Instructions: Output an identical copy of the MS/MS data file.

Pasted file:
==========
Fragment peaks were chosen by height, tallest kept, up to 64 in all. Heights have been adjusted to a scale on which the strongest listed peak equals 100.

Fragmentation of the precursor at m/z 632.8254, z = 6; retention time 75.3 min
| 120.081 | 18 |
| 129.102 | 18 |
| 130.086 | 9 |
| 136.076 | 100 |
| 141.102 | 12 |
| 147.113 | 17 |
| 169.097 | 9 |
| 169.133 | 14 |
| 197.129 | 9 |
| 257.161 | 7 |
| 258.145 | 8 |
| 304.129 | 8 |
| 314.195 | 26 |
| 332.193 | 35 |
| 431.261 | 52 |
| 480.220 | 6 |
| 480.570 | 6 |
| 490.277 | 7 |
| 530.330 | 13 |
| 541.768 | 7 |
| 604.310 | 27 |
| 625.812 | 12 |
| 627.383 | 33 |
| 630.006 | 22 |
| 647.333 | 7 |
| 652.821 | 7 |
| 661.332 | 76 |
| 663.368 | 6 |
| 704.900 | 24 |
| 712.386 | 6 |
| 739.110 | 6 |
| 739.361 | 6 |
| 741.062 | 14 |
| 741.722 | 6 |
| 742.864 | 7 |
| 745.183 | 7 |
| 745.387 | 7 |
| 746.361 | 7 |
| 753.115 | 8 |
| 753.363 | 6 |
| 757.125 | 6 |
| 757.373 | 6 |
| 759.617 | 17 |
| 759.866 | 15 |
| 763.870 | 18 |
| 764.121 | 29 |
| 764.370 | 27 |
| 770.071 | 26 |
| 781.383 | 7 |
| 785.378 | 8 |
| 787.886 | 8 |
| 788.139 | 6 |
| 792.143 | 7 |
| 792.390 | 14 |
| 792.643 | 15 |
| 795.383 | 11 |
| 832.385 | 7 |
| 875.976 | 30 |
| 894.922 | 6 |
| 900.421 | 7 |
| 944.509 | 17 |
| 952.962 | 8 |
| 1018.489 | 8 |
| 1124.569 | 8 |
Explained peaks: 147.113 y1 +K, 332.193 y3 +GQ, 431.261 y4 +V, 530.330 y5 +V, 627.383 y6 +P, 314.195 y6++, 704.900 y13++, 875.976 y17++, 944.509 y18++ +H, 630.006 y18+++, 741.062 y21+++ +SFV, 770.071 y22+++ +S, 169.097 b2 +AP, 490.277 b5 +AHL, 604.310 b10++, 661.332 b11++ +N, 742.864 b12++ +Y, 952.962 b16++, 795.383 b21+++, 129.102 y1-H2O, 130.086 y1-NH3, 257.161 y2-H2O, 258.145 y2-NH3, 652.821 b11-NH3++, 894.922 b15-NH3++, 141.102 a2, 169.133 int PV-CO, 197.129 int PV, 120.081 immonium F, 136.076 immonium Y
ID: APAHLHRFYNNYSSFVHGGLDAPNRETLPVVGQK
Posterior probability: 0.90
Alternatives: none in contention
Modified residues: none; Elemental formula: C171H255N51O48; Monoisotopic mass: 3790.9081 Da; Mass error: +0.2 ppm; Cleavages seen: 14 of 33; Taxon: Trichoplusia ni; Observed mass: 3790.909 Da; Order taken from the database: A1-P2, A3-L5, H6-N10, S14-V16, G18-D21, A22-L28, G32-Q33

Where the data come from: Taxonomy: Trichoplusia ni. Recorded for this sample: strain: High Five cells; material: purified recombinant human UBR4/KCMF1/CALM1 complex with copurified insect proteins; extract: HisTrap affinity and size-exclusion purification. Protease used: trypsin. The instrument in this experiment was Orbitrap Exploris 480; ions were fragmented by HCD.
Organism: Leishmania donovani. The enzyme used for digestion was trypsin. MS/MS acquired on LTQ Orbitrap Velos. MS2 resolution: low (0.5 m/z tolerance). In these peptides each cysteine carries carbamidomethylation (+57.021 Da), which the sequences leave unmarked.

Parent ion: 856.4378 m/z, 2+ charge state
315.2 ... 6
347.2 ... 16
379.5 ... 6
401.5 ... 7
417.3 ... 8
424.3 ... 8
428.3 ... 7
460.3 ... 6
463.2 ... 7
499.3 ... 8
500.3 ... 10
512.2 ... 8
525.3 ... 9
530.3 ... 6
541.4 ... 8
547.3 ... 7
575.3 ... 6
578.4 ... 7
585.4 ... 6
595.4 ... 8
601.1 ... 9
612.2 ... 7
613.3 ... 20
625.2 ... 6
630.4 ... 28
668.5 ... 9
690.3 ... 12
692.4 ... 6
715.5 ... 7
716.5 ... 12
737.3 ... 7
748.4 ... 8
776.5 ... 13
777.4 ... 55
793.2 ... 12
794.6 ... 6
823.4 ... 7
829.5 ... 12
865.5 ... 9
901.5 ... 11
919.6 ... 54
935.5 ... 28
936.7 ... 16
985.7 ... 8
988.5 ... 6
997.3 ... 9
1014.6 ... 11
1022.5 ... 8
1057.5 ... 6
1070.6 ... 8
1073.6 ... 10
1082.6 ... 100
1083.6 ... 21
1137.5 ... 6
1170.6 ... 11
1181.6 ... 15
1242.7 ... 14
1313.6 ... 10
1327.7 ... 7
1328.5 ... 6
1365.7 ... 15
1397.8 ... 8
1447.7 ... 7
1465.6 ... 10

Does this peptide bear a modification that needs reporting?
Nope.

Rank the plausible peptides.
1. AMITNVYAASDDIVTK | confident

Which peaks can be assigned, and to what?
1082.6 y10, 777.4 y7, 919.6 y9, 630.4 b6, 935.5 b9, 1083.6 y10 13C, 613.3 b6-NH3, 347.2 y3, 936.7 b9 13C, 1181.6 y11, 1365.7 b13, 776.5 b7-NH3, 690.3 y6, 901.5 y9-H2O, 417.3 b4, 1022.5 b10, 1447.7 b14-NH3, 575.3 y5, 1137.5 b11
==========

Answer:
Fragment peaks were chosen by height, tallest kept, up to 64 in all. Heights have been adjusted to a scale on which the strongest listed peak equals 100.

Fragmentation of the precursor at m/z 632.8254, z = 6; retention time 75.3 min
| 120.081 | 18 |
| 129.102 | 18 |
| 130.086 | 9 |
| 136.076 | 100 |
| 141.102 | 12 |
| 147.113 | 17 |
| 169.097 | 9 |
| 169.133 | 14 |
| 197.129 | 9 |
| 257.161 | 7 |
| 258.145 | 8 |
| 304.129 | 8 |
| 314.195 | 26 |
| 332.193 | 35 |
| 431.261 | 52 |
| 480.220 | 6 |
| 480.570 | 6 |
| 490.277 | 7 |
| 530.330 | 13 |
| 541.768 | 7 |
| 604.310 | 27 |
| 625.812 | 12 |
| 627.383 | 33 |
| 630.006 | 22 |
| 647.333 | 7 |
| 652.821 | 7 |
| 661.332 | 76 |
| 663.368 | 6 |
| 704.900 | 24 |
| 712.386 | 6 |
| 739.110 | 6 |
| 739.361 | 6 |
| 741.062 | 14 |
| 741.722 | 6 |
| 742.864 | 7 |
| 745.183 | 7 |
| 745.387 | 7 |
| 746.361 | 7 |
| 753.115 | 8 |
| 753.363 | 6 |
| 757.125 | 6 |
| 757.373 | 6 |
| 759.617 | 17 |
| 759.866 | 15 |
| 763.870 | 18 |
| 764.121 | 29 |
| 764.370 | 27 |
| 770.071 | 26 |
| 781.383 | 7 |
| 785.378 | 8 |
| 787.886 | 8 |
| 788.139 | 6 |
| 792.143 | 7 |
| 792.390 | 14 |
| 792.643 | 15 |
| 795.383 | 11 |
| 832.385 | 7 |
| 875.976 | 30 |
| 894.922 | 6 |
| 900.421 | 7 |
| 944.509 | 17 |
| 952.962 | 8 |
| 1018.489 | 8 |
| 1124.569 | 8 |
Explained peaks: 147.113 y1 +K, 332.193 y3 +GQ, 431.261 y4 +V, 530.330 y5 +V, 627.383 y6 +P, 314.195 y6++, 704.900 y13++, 875.976 y17++, 944.509 y18++ +H, 630.006 y18+++, 741.062 y21+++ +SFV, 770.071 y22+++ +S, 169.097 b2 +AP, 490.277 b5 +AHL, 604.310 b10++, 661.332 b11++ +N, 742.864 b12++ +Y, 952.962 b16++, 795.383 b21+++, 129.102 y1-H2O, 130.086 y1-NH3, 257.161 y2-H2O, 258.145 y2-NH3, 652.821 b11-NH3++, 894.922 b15-NH3++, 141.102 a2, 169.133 int PV-CO, 197.129 int PV, 120.081 immonium F, 136.076 immonium Y
ID: APAHLHRFYNNYSSFVHGGLDAPNRETLPVVGQK
Posterior probability: 0.90
Alternatives: none in contention
Modified residues: none; Elemental formula: C171H255N51O48; Monoisotopic mass: 3790.9081 Da; Mass error: +0.2 ppm; Cleavages seen: 14 of 33; Taxon: Trichoplusia ni; Observed mass: 3790.909 Da; Order taken from the database: A1-P2, A3-L5, H6-N10, S14-V16, G18-D21, A22-L28, G32-Q33

Where the data come from: Taxonomy: Trichoplusia ni. Recorded for this sample: strain: High Five cells; material: purified recombinant human UBR4/KCMF1/CALM1 complex with copurified insect proteins; extract: HisTrap affinity and size-exclusion purification. Protease used: trypsin. The instrument in this experiment was Orbitrap Exploris 480; ions were fragmented by HCD.
Organism: Leishmania donovani. The enzyme used for digestion was trypsin. MS/MS acquired on LTQ Orbitrap Velos. MS2 resolution: low (0.5 m/z tolerance). In these peptides each cysteine carries carbamidomethylation (+57.021 Da), which the sequences leave unmarked.

Parent ion: 856.4378 m/z, 2+ charge state
315.2 ... 6
347.2 ... 16
379.5 ... 6
401.5 ... 7
417.3 ... 8
424.3 ... 8
428.3 ... 7
460.3 ... 6
463.2 ... 7
499.3 ... 8
500.3 ... 10
512.2 ... 8
525.3 ... 9
530.3 ... 6
541.4 ... 8
547.3 ... 7
575.3 ... 6
578.4 ... 7
585.4 ... 6
595.4 ... 8
601.1 ... 9
612.2 ... 7
613.3 ... 20
625.2 ... 6
630.4 ... 28
668.5 ... 9
690.3 ... 12
692.4 ... 6
715.5 ... 7
716.5 ... 12
737.3 ... 7
748.4 ... 8
776.5 ... 13
777.4 ... 55
793.2 ... 12
794.6 ... 6
823.4 ... 7
829.5 ... 12
865.5 ... 9
901.5 ... 11
919.6 ... 54
935.5 ... 28
936.7 ... 16
985.7 ... 8
988.5 ... 6
997.3 ... 9
1014.6 ... 11
1022.5 ... 8
1057.5 ... 6
1070.6 ... 8
1073.6 ... 10
1082.6 ... 100
1083.6 ... 21
1137.5 ... 6
1170.6 ... 11
1181.6 ... 15
1242.7 ... 14
1313.6 ... 10
1327.7 ... 7
1328.5 ... 6
1365.7 ... 15
1397.8 ... 8
1447.7 ... 7
1465.6 ... 10

Does this peptide bear a modification that needs reporting?
Nope.

Rank the plausible peptides.
1. AMITNVYAASDDIVTK | confident

Which peaks can be assigned, and to what?
1082.6 y10, 777.4 y7, 919.6 y9, 630.4 b6, 935.5 b9, 1083.6 y10 13C, 613.3 b6-NH3, 347.2 y3, 936.7 b9 13C, 1181.6 y11, 1365.7 b13, 776.5 b7-NH3, 690.3 y6, 901.5 y9-H2O, 417.3 b4, 1022.5 b10, 1447.7 b14-NH3, 575.3 y5, 1137.5 b11